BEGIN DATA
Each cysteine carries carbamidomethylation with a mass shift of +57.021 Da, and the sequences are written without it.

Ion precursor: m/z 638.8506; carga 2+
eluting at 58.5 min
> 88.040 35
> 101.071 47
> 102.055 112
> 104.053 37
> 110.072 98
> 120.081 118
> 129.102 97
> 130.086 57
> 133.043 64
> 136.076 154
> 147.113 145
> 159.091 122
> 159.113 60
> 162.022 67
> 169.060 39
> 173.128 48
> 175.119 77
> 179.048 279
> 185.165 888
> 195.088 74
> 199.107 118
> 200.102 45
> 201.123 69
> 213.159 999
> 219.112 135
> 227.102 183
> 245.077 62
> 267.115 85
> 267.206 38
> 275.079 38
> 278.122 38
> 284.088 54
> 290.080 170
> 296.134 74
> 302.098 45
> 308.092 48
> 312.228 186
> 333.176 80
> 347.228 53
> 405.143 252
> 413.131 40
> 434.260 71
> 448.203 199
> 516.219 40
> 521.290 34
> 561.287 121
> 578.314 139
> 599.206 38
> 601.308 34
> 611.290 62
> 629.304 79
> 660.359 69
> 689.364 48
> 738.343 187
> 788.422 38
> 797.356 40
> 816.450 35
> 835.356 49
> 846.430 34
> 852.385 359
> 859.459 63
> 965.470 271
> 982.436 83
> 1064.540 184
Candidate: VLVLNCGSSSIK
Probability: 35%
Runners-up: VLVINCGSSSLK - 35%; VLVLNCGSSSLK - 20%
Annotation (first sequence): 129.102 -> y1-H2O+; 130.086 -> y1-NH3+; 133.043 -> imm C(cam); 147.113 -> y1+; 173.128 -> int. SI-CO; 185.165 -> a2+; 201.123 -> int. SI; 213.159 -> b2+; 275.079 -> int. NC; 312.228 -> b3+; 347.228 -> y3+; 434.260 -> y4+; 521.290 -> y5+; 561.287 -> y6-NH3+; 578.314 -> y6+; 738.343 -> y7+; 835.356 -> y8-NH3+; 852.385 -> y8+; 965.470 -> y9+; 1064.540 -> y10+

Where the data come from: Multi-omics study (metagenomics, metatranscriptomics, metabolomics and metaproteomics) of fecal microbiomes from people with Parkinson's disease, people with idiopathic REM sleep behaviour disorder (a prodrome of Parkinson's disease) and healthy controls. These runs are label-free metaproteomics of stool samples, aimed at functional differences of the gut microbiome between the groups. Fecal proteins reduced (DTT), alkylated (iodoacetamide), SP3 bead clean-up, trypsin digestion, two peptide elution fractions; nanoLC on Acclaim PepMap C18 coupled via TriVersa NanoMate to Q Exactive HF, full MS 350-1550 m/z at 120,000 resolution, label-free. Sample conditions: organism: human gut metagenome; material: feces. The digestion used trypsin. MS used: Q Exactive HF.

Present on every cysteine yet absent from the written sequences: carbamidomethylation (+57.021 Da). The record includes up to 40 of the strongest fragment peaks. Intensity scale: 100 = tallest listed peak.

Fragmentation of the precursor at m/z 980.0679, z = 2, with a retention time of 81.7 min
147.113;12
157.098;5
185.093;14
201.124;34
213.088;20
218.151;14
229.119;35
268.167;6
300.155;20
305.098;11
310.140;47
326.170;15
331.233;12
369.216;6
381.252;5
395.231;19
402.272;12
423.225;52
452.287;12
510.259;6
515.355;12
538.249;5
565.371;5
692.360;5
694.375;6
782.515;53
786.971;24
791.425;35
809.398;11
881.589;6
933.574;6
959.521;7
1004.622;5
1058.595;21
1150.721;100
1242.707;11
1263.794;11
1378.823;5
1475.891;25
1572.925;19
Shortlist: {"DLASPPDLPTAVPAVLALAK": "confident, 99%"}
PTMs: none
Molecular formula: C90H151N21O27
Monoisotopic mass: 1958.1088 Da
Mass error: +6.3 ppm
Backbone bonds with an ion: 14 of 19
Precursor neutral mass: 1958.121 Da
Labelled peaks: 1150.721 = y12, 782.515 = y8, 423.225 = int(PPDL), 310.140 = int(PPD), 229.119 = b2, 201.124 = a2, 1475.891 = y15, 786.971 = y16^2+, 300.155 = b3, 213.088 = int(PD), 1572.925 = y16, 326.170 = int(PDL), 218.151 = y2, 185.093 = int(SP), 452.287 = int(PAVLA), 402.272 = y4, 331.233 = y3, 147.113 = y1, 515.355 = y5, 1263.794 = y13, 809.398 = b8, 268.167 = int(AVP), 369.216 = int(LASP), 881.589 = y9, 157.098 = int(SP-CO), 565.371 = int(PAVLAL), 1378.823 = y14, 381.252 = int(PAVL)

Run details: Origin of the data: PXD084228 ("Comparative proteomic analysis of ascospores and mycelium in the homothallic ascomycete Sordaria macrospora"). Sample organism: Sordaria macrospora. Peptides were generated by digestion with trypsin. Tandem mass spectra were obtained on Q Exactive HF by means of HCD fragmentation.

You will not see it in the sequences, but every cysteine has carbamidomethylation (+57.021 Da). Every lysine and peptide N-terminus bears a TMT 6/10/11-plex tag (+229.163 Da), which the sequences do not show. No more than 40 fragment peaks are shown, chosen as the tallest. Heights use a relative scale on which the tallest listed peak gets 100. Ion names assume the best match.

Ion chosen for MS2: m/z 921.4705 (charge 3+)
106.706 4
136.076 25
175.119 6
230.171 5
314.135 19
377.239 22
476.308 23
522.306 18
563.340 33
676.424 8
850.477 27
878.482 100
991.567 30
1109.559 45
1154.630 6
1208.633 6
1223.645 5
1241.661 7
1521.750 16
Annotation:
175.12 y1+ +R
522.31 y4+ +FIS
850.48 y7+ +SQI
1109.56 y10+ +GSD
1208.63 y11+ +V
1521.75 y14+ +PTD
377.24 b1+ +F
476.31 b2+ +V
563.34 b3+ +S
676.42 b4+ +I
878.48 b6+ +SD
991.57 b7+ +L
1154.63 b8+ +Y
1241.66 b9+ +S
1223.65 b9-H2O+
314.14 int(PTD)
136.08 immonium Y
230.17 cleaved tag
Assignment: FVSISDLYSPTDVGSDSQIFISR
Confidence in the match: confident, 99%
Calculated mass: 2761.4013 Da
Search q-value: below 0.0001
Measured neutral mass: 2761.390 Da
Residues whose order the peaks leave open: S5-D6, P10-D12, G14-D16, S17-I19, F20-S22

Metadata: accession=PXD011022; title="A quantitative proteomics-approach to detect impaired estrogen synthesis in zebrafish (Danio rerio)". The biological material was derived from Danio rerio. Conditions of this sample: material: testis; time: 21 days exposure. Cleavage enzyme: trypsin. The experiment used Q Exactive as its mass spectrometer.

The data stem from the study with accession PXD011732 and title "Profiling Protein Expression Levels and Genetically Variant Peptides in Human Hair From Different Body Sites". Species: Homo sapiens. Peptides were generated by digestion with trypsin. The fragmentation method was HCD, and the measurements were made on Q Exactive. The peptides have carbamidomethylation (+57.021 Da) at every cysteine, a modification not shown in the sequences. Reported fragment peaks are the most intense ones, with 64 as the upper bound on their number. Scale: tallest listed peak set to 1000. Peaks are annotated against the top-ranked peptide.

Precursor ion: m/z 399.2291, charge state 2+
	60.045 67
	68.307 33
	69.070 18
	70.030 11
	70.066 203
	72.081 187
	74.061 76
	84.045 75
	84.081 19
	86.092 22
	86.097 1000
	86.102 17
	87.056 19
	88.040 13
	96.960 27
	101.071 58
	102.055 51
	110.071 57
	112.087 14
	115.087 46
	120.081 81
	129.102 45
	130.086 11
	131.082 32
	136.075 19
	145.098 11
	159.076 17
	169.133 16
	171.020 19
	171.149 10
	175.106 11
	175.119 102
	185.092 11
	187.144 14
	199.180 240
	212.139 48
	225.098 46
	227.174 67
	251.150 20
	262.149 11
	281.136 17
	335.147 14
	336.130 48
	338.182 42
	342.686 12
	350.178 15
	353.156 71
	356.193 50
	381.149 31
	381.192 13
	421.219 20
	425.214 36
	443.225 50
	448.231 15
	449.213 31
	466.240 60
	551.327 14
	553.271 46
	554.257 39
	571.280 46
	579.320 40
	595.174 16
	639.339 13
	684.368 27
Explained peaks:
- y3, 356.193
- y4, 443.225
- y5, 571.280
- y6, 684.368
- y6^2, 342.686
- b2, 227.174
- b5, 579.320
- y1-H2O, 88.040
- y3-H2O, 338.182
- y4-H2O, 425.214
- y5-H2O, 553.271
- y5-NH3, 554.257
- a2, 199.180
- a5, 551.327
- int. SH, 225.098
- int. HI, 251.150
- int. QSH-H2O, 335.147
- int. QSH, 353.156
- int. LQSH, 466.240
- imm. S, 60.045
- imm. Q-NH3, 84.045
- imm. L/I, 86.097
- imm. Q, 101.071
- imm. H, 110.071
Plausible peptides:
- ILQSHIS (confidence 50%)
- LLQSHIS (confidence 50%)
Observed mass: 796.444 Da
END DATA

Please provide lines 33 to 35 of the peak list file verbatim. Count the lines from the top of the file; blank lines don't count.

> 275.079 38
> 278.122 38
> 284.088 54